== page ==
LGBTQIA+ Youth and Experiences of Human Trafficking: A Healing-Centered Approach Children’s Hospital of Pittsburgh, Futures Without Violence, and the National LGBTQIA+ Health Education Center Most health centers likely care for LGBTQIA+ youth who have experiences with human trafficking, even if providers are not fully aware of these patients’ situations. The health care setting represents a crucial opportunity to support youth with experiences of trafficking, as it may be the only opportunity for youth to be alone, separate from trafficker. The purpose of this publication, therefore, is to increase health centers’ awareness of and responsiveness to LGBTQIA+ youth experiencing human trafficking. It provides a framework for understanding the forces that drive human trafficking among LGBTQIA+ youth, and offers recommendations for providing meaningful, affirming, and non-judgmental care through the application of a healing-centered approach.   2021
Latinx LGBTQ+ Immigrant Youth: A Provider Fact Sheet This Each Mind Matters fact sheet was created as a resource for service providers, including nonprofit staff, community-based organizations, health care professionals, and other providers. It provides an introduction to the unique challenges faced by Latinx LGBTQ+ immigrant youth, relevant resources, and best practices. In English and Spanish.  
Learning to Address Implicit Bias Towards LGBTQ+ Patients: Case Scenarios National LGBTQIA+ Health Education Center A primary objective for health care professionals is to establish solid, trusting relationships with patients in order to promote healthier behaviors. As with other minority groups, when working with lesbian, gay, bisexual, transgender, and queer (LGBTQ) patients, it is especially important to build rapport as a way to counteract the exclusion, discrimination, and stigma that many have experienced previously in health care. Despite our best intentions, however, internal --or implicit--biases may affect the way we talk to and behave with patients. For health care professionals, biases can lead to inequitable care, either through biased clinical decisions, or through communicating bias in conversation with patients.   September 2018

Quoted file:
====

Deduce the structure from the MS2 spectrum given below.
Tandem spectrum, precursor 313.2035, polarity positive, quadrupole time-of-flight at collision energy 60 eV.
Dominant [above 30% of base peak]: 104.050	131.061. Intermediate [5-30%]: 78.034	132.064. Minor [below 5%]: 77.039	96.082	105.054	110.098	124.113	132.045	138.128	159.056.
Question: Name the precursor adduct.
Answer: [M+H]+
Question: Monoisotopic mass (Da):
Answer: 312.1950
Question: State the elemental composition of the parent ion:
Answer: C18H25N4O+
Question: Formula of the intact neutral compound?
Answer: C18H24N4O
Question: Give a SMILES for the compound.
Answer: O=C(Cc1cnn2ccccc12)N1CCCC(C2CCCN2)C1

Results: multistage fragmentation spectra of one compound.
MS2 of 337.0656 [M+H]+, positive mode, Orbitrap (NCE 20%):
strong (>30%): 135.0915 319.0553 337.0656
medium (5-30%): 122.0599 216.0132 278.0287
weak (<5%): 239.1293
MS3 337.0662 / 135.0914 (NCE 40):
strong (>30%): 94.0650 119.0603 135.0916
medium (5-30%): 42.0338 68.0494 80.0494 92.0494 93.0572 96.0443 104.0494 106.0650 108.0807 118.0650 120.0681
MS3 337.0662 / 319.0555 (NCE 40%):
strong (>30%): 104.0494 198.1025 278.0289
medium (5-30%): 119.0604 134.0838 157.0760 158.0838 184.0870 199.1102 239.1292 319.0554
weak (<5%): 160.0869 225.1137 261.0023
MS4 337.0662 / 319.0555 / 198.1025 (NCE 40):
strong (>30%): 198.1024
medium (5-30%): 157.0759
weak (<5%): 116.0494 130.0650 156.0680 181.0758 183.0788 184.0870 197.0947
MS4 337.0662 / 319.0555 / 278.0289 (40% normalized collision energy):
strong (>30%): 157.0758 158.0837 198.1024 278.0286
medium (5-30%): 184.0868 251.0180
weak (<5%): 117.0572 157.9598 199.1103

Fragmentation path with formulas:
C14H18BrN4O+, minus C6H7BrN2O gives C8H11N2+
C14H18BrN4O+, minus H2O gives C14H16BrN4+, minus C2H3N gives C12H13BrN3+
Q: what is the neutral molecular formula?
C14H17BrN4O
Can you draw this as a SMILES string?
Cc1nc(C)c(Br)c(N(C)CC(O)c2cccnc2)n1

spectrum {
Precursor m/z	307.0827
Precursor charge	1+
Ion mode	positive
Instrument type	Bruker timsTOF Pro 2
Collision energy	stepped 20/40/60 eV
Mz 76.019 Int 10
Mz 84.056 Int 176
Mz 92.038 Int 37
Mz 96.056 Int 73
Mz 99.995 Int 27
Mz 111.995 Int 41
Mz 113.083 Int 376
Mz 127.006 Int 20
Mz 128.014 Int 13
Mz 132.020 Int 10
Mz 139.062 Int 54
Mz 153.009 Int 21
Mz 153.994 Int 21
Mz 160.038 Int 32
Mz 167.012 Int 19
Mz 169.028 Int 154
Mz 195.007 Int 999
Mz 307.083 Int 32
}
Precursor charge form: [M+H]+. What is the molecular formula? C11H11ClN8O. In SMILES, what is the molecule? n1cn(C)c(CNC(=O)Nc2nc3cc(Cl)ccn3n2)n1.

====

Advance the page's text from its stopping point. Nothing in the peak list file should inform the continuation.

Lesbian, Gay, Bisexual and Transgender Youth in the Juvenile Justice System: A Guide to Juvenile Detention Reform This guide highlights a wide range of best practices that juvenile justice facilities can implement to advance the safety and well-being of LGBT youth.   September 28, 2015
Lesbian, gay, and bisexual (LGB) youth within in welfare: Prevalence, risk and outcomes The purpose of this study was to estimate the population of sexual minority or LGB (lesbian, gay and bisexual) children and youth involved with the child welfare system, and to compare their health, mental health, placement and permanency outcomes to those of non-LGB youth. Data were drawn from the Second National Survey of Child and Adolescent Well-Being (NSCAW-II), a nationally representative sample of children who were referred to child welfare due to a report of abuse or neglect over a fifteen month period. Results indicate that approximately 15.5% of all system involved youth identified as lesbian, gay or bisexual, and that lesbian and bisexual females, and LGB youth of color are both overrepresented within child welfare systems. Although no substantive difference in risk factors, permanency and placement were found between LGB and Non-LGB youth, LGB youth were significantly more likely to meet the criteria for adverse mental health outcomes. Implications for child welfare practice and policy are presented, along with recommendations for future research in this area.